3. I am a second degree/career student who garduated with her BSN in December. I returned to school specifically and soley to pursue a career as a CNM/FNP. I feel a strong calling and passion for midwifery and primary/well care. I know I need at least one year of experience before I can even apply to grad school (and realistically need to work and pay off some student loans) but am nervous about working in the L&D hospital setting. My 12 week L&D preceptorship was hard for me, as the hospital I worked in was not mother-baby centered and my coworkers did not have an innate trust in women's bodies. Unfortunately, I live in Las Vegas and that is the norm and my family is stuck here for the next few years. Having said that, I understand that my views are my own and talking to a woman in labor about natural/gentler options is not the right time. I have no problem finding ways to support a laboring mama being induced, epidural, etc. I do find it personally heartbreaking to see some of these mamas ending up with traumatic c-sections when providers fail to listen to the natural rhythms of labor and push too hard. Do you think this attitude and the knowledge that it won't be forever will be enough to get me through a few years as an L&D nurse? Are there other options for gaining experience that I am overlooking that will allow me to pay some bills? Luckily, I had a baby in March so still have several months to think about things before returning to work in the fall. I'm just so worried about burning out before I even make it to grad school. Thanks so much, Kim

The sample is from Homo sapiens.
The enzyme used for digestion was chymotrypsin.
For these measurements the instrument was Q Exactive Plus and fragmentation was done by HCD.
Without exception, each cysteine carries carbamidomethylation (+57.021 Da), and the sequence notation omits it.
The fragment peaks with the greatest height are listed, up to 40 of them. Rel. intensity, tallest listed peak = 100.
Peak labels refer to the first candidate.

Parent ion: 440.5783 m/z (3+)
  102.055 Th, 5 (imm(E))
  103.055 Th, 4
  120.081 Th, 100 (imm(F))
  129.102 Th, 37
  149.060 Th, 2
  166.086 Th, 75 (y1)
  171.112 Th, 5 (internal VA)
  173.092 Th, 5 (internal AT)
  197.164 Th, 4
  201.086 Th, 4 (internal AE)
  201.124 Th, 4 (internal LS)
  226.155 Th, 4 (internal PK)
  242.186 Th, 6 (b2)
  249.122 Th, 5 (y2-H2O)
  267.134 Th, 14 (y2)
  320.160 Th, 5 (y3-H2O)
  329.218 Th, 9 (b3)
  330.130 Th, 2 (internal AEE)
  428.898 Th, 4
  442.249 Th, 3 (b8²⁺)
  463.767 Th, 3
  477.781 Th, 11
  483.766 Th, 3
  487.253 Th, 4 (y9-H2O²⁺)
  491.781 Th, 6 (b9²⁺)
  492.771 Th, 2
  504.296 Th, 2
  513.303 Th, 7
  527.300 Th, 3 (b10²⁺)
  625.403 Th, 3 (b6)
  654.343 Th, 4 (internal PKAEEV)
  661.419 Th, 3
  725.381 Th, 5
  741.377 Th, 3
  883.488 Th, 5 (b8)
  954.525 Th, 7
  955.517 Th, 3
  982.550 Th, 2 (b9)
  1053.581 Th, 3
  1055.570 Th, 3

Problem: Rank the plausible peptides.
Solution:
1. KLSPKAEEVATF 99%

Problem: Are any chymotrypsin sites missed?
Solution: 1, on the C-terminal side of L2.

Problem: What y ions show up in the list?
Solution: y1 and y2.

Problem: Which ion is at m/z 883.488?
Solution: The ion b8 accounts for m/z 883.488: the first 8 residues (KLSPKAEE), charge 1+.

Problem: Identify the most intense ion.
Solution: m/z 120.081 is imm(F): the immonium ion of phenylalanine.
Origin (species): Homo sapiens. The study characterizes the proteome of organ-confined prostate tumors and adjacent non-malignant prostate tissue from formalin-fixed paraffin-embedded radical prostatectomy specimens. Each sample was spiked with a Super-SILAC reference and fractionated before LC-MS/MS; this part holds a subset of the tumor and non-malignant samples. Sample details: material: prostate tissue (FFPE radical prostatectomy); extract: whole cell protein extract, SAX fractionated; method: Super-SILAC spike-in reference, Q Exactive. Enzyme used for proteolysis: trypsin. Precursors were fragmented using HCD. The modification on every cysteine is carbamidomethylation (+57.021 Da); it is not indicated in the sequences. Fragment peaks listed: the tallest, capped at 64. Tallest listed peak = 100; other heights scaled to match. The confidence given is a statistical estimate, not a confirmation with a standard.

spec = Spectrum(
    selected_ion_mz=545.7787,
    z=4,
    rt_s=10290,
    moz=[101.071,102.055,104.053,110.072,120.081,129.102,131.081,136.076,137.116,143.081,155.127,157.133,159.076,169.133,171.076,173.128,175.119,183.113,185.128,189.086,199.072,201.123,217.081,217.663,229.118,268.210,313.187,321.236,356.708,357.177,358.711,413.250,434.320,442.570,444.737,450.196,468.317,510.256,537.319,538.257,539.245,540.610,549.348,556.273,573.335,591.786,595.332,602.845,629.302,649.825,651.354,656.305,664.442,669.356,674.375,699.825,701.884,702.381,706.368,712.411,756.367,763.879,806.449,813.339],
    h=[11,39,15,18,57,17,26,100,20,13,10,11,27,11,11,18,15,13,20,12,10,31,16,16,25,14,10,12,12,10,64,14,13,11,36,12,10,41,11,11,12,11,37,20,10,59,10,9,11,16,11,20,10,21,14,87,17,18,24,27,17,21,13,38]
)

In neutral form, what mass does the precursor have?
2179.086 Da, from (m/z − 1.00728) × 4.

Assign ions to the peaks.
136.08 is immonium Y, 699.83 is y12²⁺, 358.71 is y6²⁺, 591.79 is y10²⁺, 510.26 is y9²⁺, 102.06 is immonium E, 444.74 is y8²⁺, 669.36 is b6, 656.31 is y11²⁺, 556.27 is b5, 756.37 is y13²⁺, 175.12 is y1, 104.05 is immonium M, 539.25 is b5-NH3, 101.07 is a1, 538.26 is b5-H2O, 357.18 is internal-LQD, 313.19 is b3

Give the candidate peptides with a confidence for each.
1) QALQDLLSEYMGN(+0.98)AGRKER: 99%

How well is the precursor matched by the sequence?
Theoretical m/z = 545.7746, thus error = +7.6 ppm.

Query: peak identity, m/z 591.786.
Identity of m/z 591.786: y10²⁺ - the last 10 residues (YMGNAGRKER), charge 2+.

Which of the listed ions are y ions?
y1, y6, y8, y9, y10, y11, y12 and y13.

×

This site uses cookies. By using this site, you consent to the placement of these cookies. Read our Privacy, Cookies, and Terms of Service Policies to learn more.